Familiar because I grew up in a part of India that is a major producer of sugar and consequently, molasses; and unusual because I never thought of using molasses as an ingredient.
Where I grew up, sugarcane production ruled the local economy. Tall stalks of sugarcane can be seen waving along vast expases of land. Seasonally, the sugarcane is harvested and sent to huge sugar factories to make refined sugar or to smaller cottage industries called gurhal to make jaggery or unrefined sugar. The process of making jaggery is fascinating and people often gather at the gurhal to watch and enjoy the process. You gather around a huge pan (the diameter is about 20 feet) in which sugarcane juice bubbles over a wood fire. This is where the you get to chew on sugarcane stalks, roast peanuts in the fire and enjoy local produce. Once the juice is thick enough, 6-10 men will grab the pan with a special harness and pour the juice into what looks like a swimming pool cut like a huge trough in the ground. This is the mould where the thick juice sets into jaggery and is then cut into blocks. The newly made foamy jaggery, scooped from the pool using sugarcane stalks, is the best candy I have ever tasted in my life.
But I digress. Molasses (kakvi in Marathi) is a by-product of sugar production and not of jaggery. We always had a bottle of the stuff lying around the house. Other than eating it with hot rotis as a snack, I can't for the life of me remember what it was used for.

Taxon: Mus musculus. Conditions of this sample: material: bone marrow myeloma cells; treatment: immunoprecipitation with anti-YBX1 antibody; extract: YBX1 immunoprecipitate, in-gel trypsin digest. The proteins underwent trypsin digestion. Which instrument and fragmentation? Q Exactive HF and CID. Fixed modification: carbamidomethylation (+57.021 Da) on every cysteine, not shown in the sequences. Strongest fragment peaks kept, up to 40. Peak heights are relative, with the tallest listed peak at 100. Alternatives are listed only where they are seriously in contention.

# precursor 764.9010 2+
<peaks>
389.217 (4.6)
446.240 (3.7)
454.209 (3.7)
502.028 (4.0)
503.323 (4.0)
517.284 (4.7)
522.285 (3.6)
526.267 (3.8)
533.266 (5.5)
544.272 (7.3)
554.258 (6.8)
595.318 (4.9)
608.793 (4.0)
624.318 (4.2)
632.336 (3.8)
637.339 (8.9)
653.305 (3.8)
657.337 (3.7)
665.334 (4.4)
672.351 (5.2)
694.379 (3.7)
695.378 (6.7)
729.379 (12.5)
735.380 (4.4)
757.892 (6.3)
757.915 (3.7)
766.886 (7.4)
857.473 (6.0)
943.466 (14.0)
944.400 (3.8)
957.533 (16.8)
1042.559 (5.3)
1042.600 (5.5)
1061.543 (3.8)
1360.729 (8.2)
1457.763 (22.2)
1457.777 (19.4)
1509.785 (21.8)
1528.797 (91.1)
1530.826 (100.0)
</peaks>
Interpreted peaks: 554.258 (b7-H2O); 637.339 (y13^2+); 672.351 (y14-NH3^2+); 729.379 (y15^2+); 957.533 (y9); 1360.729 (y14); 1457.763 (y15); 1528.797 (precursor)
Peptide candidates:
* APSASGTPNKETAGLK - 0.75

For SHF#7, I decided to adapt a traditional Indian dessert, gajar halwa, a stove-top carrot pudding. Traditionally it does not contain molasses so this is a twist on the classic recipe. I love making gajar halwa, and people often request it but without a food processor, grating enough carrots for the halwa is painful. I was grocery shopping today and dawdling around the produce section when inspiration stuck. Why grate your own carrots when the nice folks at Dole will do it for you? So here it is, gajar halwa with a gooey twist.
Gajar Halwa with Molasses
10 oz. bag of shredded carrots (you lucky ones with fancy food processors can grate your own)
12 oz. can evaporated milk
3 tbsp. sugar
3 tbsp. molasses
1 tsp. cardamom powder
1/2 cup chopped cashews, pecans, walnuts, raisins
1 tbsp. butter
- Heat butter in a non-stick pan and stir fry the carrots and nuts/raisins for 3-4 minutes.
- Add the evaporated milk and cook on medium heat for 15-20 minutes, stirring occasionally till the mixture thickens quite a bit.
- Add the sugar, molasses, cardamom and a pinch of salt. Cook, stirring constantly till the mixture is almost dry.
These days in India it is very fashionable to serve gajar halwa with vanilla ice-cream. Me, I'm gobbling it down just like it is :) The molasses gives a wonderful complexity to the halwa. Many thanks to Derrick from An Obsession with Food and Wine for coming up with this challenging theme, and for writing this delicious round-up of molasses recipes.